The Biggest Mistake I Ever Made In Mexico
by Maggie Van Ostrand
You might think the biggest mistake I ever made in Mexico was packing up and driving north to Taos to escape the cinder bearing, stinging hot winds from Chiapas. But you’d be wrong.
Or you might think the biggest mistake I ever made in Mexico was buying a beautiful Spanish-style home in Ajijic and hardly living in it. But you’d be wrong.
You might even think the biggest mistake I ever made in Mexico has something to do with a man. But again, you’d be wrong.
The biggest mistake I ever made was to contribute to the modernization of Mexico. That can happen when you fail to think ahead.
It all stared one December when I was in Los Angeles seeing my kids and doing a little Christmas shopping. I thought, “Wouldn’t it be nice for (housekeeper) Josefina to have a nice, new iron? She could then finish laundry chores earlier and have some time for herself.”
I was wrong.
The moment she unwrapped her gift, a lightweight, shiny chrome and plastic steam iron, I realized I had made a mistake. What had I been thinking? I liked things as they were and always had been. Why would I have moved to Mexico where the pace was slow only to try to hurry it up? Obviously, I am no rocket scientist.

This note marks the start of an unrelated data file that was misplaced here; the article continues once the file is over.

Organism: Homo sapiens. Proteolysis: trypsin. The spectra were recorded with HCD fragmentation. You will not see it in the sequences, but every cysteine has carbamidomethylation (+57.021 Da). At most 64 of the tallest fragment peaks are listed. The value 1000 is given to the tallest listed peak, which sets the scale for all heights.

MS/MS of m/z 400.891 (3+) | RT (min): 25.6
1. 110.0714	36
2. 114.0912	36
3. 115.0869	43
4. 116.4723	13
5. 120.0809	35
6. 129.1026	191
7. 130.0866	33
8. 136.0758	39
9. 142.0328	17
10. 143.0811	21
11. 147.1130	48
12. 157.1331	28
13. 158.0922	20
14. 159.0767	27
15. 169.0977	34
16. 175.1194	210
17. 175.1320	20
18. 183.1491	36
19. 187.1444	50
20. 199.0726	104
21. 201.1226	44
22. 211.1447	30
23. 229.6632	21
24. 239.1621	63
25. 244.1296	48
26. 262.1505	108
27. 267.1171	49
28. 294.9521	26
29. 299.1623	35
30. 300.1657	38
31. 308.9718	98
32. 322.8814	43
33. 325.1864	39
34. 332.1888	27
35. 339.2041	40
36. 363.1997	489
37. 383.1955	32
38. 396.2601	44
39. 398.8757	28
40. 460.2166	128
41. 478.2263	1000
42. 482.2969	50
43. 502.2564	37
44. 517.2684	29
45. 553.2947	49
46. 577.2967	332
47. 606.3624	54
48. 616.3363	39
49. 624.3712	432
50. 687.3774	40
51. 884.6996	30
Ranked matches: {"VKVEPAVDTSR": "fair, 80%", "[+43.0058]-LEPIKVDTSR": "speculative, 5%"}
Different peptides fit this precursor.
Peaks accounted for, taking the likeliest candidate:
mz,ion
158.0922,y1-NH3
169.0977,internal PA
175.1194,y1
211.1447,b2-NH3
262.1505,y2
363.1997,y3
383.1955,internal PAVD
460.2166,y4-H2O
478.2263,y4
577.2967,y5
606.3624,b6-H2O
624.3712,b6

Josefina was elated to receive it, and “oooh’d” and “aaahhhhhh’d” over the teflon bottom even more than she had when her pet Chihuahua gave birth to itty bitty puppies. (The iron had a teflon bottom, not the pups.)
Josefina’s friend took one look at the glossy new Sunbeam and wanted one just like it. That was the beginning of the end. I had become a murderer by participating in the killing off of yet another beautiful Mexican tradition.
Gone would be the slam slam of the flat iron as it was raised off the fabric, then vigorously pounded down again, its handle too hot to touch without the protection of a cloth folded over many times. No cloth is necessary to pick up a steam iron; the handle never gets hot.
Gone would be the hissy “ssssssssssss” sound as Josefina applied just the right amount of spit to her practiced finger, which then touched the flat bottom of the three pound iron, assuring her that it was just hot enough. That’s not necessary with a steam iron. It tells you when it’s ready. Efficient, not interesting.
Gone would be the sight of Josefina’s set of “Mrs. Potts Irons” (which once sold at about 28 cents for a set of three with one detachable handle). Two would be heating on the stove while the third was in use. When that iron got cool, it would be replaced with one that was hot. No more would a series of historic irons be lined up by size, the smallest for under collars and around buttons and seams, to the largest, for flat surfaces like pillow cases, sheets and aprons.
You only need one steam iron. Practical, but dull.
Never again would I know the smell of a starched white shirt being scorched as Josefina’s youngest tried to help his busy mother by pressing his own school clothes. New steam irons cannot singe; they turn off automatically before that can happen. Effective, but boring.
Live and learn, they say. Next time I get the urge to fool with a Mexican tradition, I’ll lie down till it passes.